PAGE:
- - Thursday, October 17, 2019

Starting with the title, “The Cheffe” is a tease. 

First, the word cheffe. Don’t worry if you haven’t heard it before. Jordan Stump, the translator of this French novel explains “Cheffe is a recently minted word in French; its meaning, of course, is “female chef.” Because no good English equivalent exists, this translation will use the French word.” 

Then there’s the subtitle “A Cook’s Novel.” It could mean a novel for a cook, or a novel by a cook, or a novel about a cook. It’s a translation of the French subtitle roman d’une cuisiniere, which has a similar range of meanings. 

This novel is definitely about a female cook, the Cheffe of the title and always referred to by that term. The narrator — the fictional author — was, also a cook, an apprentice to the Cheffe, who fell in love with her and became, he says, her only confidant. 

He presents an entirely laudatory account of her. As he explains “I’d like to tell the Life of the Cheffe the way people write the Life of a Saint, but that’s impossible, and the Cheffe herself would have thought it ridiculous.” But just as hagiographers have no concern for shortcomings, so our narrator is all adulation.

His first pages extol her intelligence, apparently doubted by some who knew her. When asked the “question you’re thinking of” — presumably how she’d gained her “glorious reputation … without really trying” — she replies by shrugging her shoulders “It’d not hard, you just have to be organized.” When pushed, she amplifies “It just takes a little taste.”

According to the narrator she had not only taste and organizational skills but also intelligence teamed with industriousness, fastidiousness, devotion, modesty and many more saintly qualities. Pages and pages of them. Again and again the narrator writes of her austerity and her devotion to her art.

“She had no taste for preciousness or grandiloquence, and no respect. She knew all about the force of the senses, after all it was her work to awaken them, and she was always enchanted to see that force show on the diners’ faces, she strove for nothing else, day in and day out, for so many years, virtually without rest. But the words people used to describe it struck her as indecent.”

Details of her history are woven into the panegyric. She was born in a very poor but not pathetic family, and that, according to the narrator, underpinned her distaste for praise. She learned to cook as a kitchen maid watching the household’s slipshod cook and fantasizing about what wonderful dishes would emerge were the work done properly.

She learned also from the talented chef of the Bordeaux restaurant where she worked, never understanding how such an obnoxious man could be such as good cook because to her good cooking and fine character were a continuum. She had a daughter, but like much else, the identity of the father is shrouded in mystery.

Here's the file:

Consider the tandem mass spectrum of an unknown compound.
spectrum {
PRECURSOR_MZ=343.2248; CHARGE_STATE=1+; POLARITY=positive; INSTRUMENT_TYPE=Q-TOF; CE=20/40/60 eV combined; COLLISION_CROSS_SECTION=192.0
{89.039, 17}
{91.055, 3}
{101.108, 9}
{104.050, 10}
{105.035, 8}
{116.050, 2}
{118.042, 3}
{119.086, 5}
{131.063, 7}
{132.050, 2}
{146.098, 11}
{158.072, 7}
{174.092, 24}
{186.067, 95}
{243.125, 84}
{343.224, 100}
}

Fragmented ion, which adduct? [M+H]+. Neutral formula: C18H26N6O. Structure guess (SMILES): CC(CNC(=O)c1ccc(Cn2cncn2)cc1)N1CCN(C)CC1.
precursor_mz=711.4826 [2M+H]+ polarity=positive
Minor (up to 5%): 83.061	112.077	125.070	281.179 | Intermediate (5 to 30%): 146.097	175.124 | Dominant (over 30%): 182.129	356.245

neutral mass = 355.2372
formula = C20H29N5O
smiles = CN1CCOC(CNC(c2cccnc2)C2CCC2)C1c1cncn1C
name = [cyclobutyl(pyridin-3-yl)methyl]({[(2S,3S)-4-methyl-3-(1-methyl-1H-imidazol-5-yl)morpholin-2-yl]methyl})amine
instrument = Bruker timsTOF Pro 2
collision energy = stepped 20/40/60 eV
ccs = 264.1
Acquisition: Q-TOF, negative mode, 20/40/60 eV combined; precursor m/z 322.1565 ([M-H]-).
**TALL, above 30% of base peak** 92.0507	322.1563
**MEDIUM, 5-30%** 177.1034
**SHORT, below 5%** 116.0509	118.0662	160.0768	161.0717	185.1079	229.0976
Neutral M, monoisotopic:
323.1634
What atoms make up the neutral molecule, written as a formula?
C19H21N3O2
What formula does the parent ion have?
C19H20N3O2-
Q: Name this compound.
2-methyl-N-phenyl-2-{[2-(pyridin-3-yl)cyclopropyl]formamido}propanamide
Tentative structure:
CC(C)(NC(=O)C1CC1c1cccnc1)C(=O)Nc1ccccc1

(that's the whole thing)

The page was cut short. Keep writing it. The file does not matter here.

In every saint’s story there is a devil, and in “The Cheffe” it is the daughter: An “unpleasant, sterile woman, arrogant and vain.”  As the novel progresses this daughter plays a larger and ever more destructive part. If any reader ever suspects that our narrator is unreliable, his attitude to the daughter will confirm it.

He has retired from his work as a chef, and spends his time in the Catalonian resort of Lloret de Mar, hanging with a pleasant boozy crowd, dreading the threatened appearance of his own daughter.

The twinned narrative threads of the Cheffe’s and the narrator’s lives are conventional enough — scarcely the substance of a compelling novel. Yet this novel is just that: Compelling in its prolonged insistence on the Cheffe’s character and the determined vigor of the narrator’s delineations.

The slow-moving narrative and repetitive descriptions couched in long reflective sentences give the novel an hypnotic quality. It’s irritating too. Together these two responses make for an emotional engagement likely to be lacking had the tale been told more conventionally.

Also lacking is much information about what the Cheffe cooked. Her dishes are noted only briefly. The exception is her green-robed leg of lamb, often mentioned but only described near the end. Rooted in her wish “to taste the exquisite Paulliac lamb and Belleville sorrel in their most highest form, refusing to hide the sorrel’s roughness behind cream and butter.

“To that she added spinach, she liked a trinity of ingredients, then slow-braised the lamb in its wrapping of bitter greens so the meat’s fatty juices mellowed the sorrel and the lamb turned out at once triumphantly tender and so strongly flavored that the contrast — a young dark-tasting meat disconcerted the eater’s first mouthfuls.” 

Cooks hoping that the subtitle referred to them as well as to the Cheffe and her narrator must satisfy themselves with this.

• Claire Hopley is a writer and editor in Amherst, Massachusetts.

• • •


By Marie Ndiaye

Translated by Jordan Stump

Alfred A Knopf, $26.95, 304 pages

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